About the coolest place I happened upon during my visit to Cabo San Lucas is the Mi Casa Del Mariscos restaurant, which for you non Spanish speakers means My House of Seafood. Though the food was excellent, for me the building itself was the most impressive aspect of the experience.
The entrance to the building gives the impression of a nondescript, one-story well worn building, with a covered portal accessed by a short, semicircle drive that accesses two adjacent streets that converge at a corner. Once in the door, however, it becomes immediately apparent that there is much, much more to the building than is suggested by its exterior.
The entrance is flanked, symmetrically, by small jewelry and art stores accessed from the interior. The art store is in turn flanked by a fairly long registration desk.
Beyond the desk lays a room, with a octagonally vaulted ceiling with stained glass windows fitted in each of the eight sides. A fountain centered by a stone sculpted mermaid, vested in bright green moss, lies in the center of the room, directly below the apex of the octagonally hipped roof. The front wall of the room displays a shallow pond containing a maritime themed sculpture collage, composed of fish sculpted from sheet metal, stone sculptures, a magnificent piece of coral, and sculpted odds and ends.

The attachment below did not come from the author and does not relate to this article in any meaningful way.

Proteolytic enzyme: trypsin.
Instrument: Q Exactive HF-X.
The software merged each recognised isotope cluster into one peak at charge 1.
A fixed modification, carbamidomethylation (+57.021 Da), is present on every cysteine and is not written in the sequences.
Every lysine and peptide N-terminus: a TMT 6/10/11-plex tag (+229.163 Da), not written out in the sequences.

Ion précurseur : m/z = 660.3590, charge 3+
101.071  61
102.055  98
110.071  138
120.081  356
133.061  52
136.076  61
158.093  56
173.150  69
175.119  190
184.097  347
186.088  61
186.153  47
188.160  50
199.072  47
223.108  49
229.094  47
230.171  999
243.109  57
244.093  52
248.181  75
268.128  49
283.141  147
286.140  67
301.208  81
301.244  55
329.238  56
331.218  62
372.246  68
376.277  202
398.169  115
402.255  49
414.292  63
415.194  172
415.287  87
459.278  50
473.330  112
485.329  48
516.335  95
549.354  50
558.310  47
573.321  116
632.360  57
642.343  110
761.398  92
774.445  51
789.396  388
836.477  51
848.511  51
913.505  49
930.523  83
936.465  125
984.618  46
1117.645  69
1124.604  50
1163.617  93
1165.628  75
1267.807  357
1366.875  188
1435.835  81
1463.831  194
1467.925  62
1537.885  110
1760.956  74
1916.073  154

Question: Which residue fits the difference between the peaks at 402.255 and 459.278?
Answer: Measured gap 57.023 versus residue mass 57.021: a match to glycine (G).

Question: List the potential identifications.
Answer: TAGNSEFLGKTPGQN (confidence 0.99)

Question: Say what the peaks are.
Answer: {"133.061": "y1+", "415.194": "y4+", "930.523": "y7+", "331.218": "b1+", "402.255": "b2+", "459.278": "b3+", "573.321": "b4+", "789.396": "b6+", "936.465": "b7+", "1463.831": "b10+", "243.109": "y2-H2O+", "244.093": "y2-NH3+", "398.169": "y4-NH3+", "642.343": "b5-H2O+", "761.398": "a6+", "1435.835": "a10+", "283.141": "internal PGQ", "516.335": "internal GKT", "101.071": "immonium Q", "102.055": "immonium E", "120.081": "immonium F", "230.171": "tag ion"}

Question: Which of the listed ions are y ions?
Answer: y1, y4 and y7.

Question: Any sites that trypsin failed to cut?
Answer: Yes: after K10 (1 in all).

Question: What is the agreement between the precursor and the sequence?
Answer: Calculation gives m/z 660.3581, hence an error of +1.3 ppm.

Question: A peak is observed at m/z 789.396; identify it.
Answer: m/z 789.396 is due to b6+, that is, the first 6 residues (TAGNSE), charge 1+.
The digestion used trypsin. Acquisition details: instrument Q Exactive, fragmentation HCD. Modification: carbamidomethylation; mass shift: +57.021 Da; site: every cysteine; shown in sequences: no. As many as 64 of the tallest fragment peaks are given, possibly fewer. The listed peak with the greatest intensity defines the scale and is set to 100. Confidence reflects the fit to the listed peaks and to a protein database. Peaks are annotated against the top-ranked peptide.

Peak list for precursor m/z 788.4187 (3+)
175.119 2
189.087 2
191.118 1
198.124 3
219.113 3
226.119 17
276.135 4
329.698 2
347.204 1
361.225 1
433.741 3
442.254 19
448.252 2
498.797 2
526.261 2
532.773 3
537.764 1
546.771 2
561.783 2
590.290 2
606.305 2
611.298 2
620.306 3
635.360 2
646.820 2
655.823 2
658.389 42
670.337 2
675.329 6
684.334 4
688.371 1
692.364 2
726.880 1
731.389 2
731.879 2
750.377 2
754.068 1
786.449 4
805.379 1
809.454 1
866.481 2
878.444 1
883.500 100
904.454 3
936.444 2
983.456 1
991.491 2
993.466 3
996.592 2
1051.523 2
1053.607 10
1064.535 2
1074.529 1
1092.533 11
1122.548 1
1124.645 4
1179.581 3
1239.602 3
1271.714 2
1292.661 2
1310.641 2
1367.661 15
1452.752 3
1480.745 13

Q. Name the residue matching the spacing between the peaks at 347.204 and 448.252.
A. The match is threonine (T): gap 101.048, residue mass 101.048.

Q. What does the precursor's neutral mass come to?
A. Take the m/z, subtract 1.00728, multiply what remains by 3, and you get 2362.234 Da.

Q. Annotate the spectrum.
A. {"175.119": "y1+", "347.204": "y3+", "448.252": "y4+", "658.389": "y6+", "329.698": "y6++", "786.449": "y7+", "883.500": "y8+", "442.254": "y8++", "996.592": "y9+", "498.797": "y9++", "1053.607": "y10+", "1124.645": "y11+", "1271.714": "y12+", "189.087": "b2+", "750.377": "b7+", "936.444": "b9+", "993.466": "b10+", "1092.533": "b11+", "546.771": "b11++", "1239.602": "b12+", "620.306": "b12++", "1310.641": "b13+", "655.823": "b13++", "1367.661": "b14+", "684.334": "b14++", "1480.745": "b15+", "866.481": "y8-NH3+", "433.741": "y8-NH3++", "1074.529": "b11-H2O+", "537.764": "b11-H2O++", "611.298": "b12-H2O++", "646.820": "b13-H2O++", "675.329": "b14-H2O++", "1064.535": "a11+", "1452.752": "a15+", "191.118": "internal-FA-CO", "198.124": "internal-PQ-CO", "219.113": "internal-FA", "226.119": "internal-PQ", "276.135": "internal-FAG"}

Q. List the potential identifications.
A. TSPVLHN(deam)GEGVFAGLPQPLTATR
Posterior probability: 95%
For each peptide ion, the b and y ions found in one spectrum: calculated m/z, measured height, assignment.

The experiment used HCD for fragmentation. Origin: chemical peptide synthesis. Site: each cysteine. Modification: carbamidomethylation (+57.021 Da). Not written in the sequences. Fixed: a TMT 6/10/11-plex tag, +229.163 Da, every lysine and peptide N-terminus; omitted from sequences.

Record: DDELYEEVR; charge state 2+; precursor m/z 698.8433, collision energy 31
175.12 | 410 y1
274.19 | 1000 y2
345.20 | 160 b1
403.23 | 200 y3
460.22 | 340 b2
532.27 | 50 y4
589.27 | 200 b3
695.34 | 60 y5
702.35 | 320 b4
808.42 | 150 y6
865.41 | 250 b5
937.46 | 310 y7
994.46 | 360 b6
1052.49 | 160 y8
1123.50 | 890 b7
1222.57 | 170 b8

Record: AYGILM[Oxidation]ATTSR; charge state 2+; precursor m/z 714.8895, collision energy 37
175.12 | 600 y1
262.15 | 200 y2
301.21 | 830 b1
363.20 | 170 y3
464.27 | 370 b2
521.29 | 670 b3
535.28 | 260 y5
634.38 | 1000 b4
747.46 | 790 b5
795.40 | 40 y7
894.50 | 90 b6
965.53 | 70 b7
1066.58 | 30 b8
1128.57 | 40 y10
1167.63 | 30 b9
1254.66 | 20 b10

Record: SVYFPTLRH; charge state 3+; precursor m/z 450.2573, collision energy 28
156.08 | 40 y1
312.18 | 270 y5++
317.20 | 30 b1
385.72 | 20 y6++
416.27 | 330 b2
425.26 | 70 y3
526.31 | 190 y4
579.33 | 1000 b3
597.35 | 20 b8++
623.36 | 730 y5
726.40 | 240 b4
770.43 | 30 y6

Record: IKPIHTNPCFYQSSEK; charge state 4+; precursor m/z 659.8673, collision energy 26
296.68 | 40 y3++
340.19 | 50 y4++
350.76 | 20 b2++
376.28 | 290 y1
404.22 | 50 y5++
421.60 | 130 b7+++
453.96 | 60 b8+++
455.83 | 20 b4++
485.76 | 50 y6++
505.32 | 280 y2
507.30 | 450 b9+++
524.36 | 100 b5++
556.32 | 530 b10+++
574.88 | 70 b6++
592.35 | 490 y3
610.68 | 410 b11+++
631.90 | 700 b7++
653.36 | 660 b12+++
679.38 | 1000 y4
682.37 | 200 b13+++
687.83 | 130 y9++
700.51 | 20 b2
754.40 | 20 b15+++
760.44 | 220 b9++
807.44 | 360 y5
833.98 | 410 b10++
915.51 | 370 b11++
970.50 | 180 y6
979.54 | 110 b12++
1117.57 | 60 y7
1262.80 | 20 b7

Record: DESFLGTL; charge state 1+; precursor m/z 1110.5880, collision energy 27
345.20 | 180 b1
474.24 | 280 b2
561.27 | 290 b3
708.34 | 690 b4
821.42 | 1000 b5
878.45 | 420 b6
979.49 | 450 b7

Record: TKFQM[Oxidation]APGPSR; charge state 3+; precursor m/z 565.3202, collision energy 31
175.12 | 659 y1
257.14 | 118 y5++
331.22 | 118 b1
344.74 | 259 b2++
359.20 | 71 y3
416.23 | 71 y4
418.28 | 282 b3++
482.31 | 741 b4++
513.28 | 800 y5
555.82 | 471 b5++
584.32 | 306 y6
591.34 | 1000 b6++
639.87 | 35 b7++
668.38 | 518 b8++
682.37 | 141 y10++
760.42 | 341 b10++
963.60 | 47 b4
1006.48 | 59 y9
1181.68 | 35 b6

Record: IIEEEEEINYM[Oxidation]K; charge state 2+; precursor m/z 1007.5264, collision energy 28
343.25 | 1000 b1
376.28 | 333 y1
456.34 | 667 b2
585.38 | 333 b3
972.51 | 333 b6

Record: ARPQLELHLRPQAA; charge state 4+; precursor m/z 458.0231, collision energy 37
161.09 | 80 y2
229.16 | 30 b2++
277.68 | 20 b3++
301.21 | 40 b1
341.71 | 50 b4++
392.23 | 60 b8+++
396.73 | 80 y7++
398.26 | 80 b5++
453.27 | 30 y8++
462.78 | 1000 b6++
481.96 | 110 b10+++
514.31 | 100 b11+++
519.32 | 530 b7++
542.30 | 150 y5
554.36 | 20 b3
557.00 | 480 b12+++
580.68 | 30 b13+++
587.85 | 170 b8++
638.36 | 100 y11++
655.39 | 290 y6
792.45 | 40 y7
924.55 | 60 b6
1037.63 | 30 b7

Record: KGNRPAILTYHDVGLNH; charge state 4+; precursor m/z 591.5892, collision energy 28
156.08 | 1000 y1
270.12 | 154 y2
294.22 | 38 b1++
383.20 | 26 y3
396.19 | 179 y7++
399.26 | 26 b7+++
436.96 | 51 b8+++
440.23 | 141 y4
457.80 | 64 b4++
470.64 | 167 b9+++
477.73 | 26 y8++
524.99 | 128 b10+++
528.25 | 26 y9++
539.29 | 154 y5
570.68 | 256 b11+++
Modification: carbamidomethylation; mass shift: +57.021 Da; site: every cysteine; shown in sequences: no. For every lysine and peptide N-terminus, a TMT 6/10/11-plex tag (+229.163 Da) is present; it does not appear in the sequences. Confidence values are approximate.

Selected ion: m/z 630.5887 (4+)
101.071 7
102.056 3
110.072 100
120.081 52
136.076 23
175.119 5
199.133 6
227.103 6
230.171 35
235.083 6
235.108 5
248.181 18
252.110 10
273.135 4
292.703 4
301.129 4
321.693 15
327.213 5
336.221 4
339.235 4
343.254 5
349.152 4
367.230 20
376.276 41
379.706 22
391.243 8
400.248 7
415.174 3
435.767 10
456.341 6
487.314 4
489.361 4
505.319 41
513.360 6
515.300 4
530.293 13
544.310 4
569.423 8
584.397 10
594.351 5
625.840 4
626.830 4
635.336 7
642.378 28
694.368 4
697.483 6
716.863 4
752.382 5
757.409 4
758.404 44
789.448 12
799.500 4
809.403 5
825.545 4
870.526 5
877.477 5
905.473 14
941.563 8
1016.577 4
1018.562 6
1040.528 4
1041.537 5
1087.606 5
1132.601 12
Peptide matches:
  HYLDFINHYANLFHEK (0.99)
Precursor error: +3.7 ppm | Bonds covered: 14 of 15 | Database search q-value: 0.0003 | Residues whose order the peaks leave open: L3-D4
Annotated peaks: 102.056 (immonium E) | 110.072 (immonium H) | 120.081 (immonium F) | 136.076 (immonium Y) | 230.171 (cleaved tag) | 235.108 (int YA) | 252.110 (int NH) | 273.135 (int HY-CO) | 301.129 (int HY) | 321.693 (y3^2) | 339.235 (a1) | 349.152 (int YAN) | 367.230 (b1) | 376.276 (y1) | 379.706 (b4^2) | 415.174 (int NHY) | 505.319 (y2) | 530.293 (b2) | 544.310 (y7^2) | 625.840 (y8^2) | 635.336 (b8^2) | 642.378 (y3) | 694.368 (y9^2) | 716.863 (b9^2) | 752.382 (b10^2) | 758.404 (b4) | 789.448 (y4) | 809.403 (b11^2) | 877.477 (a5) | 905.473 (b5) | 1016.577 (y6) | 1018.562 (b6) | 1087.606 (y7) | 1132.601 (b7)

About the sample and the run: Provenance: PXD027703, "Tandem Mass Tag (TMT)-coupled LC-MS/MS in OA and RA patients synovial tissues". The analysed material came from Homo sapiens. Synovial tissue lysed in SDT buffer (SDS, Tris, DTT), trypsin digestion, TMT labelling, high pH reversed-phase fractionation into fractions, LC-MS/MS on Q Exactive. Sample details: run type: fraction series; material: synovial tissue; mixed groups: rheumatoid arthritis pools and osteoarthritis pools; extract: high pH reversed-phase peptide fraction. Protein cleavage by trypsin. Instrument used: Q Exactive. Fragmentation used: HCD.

The three steps down from the registration desk accesses the interior courtyard containing the dining tables and multi-colored dining chairs. The typical Spanish colonial courtyard structure consists of a series of what I believe are Roman arches. The arches support a second story consisting of a balcony, perhaps 10 feet wide, and rooms to the rear. The balcony provides additional seating arrayed along the wrought iron railing that provides protection from a fall to the courtyard below.
The restaurant is decorated with an odd conglomeration of pictures, paintings, chandeliers, religious art, sculptures, and ceiling fans of different vintages and styles, but it all seems to fit.
Each panel of the ancient wooden bar is illustrated and the bar is fronted by bar stools sculpted from all thread, large nuts and bolts, steel plate, and a variety of other materials. The second story is covered with a palapa roof in which the structural members are roped together, rather than connected with mechanical fasteners.
The food was very good. For lunch one day I had some very tasty tostadas with avocado, lettuce, octopus, shrimp, and pickled vegetables. Life Long Harborite judged the slightly customized clam chowder to be the best he’s ever eaten. For my final dinner in Cabo I ordered an equally delicious salad with breaded scallops.
If you’re in Cabo San Lucas be sure to stop in to gawk at the magnificent edifice, examine the artfully conglomerated decor, and to enjoy the fine food and drink.